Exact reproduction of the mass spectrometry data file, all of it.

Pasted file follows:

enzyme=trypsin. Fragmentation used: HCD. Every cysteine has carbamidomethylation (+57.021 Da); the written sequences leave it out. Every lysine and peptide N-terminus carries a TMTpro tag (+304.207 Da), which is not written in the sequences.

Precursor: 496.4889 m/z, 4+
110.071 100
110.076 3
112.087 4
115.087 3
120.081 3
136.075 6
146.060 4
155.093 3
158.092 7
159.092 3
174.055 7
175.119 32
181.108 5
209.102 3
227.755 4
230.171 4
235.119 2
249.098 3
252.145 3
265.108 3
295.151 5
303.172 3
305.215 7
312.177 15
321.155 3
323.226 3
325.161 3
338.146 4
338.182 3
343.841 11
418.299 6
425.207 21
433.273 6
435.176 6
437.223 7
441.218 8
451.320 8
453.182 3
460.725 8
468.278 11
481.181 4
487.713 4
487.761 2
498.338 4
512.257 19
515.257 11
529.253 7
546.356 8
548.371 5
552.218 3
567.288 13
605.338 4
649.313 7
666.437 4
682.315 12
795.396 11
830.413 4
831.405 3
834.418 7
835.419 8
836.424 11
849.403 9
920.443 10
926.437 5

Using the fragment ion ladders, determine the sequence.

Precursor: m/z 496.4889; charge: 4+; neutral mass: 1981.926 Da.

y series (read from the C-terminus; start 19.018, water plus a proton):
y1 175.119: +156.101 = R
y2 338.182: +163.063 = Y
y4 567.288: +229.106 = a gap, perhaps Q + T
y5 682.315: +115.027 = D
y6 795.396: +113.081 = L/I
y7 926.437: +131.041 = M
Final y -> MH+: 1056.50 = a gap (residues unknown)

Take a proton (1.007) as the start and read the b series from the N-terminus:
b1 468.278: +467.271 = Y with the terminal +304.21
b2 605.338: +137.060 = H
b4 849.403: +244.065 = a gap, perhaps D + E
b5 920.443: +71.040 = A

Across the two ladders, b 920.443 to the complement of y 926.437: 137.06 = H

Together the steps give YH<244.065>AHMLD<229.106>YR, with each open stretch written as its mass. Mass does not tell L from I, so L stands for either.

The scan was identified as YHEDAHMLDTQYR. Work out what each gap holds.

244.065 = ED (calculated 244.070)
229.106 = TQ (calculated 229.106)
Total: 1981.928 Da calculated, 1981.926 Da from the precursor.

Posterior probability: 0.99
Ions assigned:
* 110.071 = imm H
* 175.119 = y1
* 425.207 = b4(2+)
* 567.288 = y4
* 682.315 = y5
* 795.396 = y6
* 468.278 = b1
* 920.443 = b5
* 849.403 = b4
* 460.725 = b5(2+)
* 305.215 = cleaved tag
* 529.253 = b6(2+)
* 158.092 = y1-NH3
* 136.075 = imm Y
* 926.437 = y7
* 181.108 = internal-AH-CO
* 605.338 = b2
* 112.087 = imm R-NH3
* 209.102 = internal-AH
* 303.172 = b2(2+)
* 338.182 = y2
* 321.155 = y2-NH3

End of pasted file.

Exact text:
enzyme=trypsin. Fragmentation used: HCD. Every cysteine has carbamidomethylation (+57.021 Da); the written sequences leave it out. Every lysine and peptide N-terminus carries a TMTpro tag (+304.207 Da), which is not written in the sequences.

Precursor: 496.4889 m/z, 4+
110.071 100
110.076 3
112.087 4
115.087 3
120.081 3
136.075 6
146.060 4
155.093 3
158.092 7
159.092 3
174.055 7
175.119 32
181.108 5
209.102 3
227.755 4
230.171 4
235.119 2
249.098 3
252.145 3
265.108 3
295.151 5
303.172 3
305.215 7
312.177 15
321.155 3
323.226 3
325.161 3
338.146 4
338.182 3
343.841 11
418.299 6
425.207 21
433.273 6
435.176 6
437.223 7
441.218 8
451.320 8
453.182 3
460.725 8
468.278 11
481.181 4
487.713 4
487.761 2
498.338 4
512.257 19
515.257 11
529.253 7
546.356 8
548.371 5
552.218 3
567.288 13
605.338 4
649.313 7
666.437 4
682.315 12
795.396 11
830.413 4
831.405 3
834.418 7
835.419 8
836.424 11
849.403 9
920.443 10
926.437 5

Using the fragment ion ladders, determine the sequence.

Precursor: m/z 496.4889; charge: 4+; neutral mass: 1981.926 Da.

y series (read from the C-terminus; start 19.018, water plus a proton):
y1 175.119: +156.101 = R
y2 338.182: +163.063 = Y
y4 567.288: +229.106 = a gap, perhaps Q + T
y5 682.315: +115.027 = D
y6 795.396: +113.081 = L/I
y7 926.437: +131.041 = M
Final y -> MH+: 1056.50 = a gap (residues unknown)

Take a proton (1.007) as the start and read the b series from the N-terminus:
b1 468.278: +467.271 = Y with the terminal +304.21
b2 605.338: +137.060 = H
b4 849.403: +244.065 = a gap, perhaps D + E
b5 920.443: +71.040 = A

Across the two ladders, b 920.443 to the complement of y 926.437: 137.06 = H

Together the steps give YH<244.065>AHMLD<229.106>YR, with each open stretch written as its mass. Mass does not tell L from I, so L stands for either.

The scan was identified as YHEDAHMLDTQYR. Work out what each gap holds.

244.065 = ED (calculated 244.070)
229.106 = TQ (calculated 229.106)
Total: 1981.928 Da calculated, 1981.926 Da from the precursor.

Posterior probability: 0.99
Ions assigned:
* 110.071 = imm H
* 175.119 = y1
* 425.207 = b4(2+)
* 567.288 = y4
* 682.315 = y5
* 795.396 = y6
* 468.278 = b1
* 920.443 = b5
* 849.403 = b4
* 460.725 = b5(2+)
* 305.215 = cleaved tag
* 529.253 = b6(2+)
* 158.092 = y1-NH3
* 136.075 = imm Y
* 926.437 = y7
* 181.108 = internal-AH-CO
* 605.338 = b2
* 112.087 = imm R-NH3
* 209.102 = internal-AH
* 303.172 = b2(2+)
* 338.182 = y2
* 321.155 = y2-NH3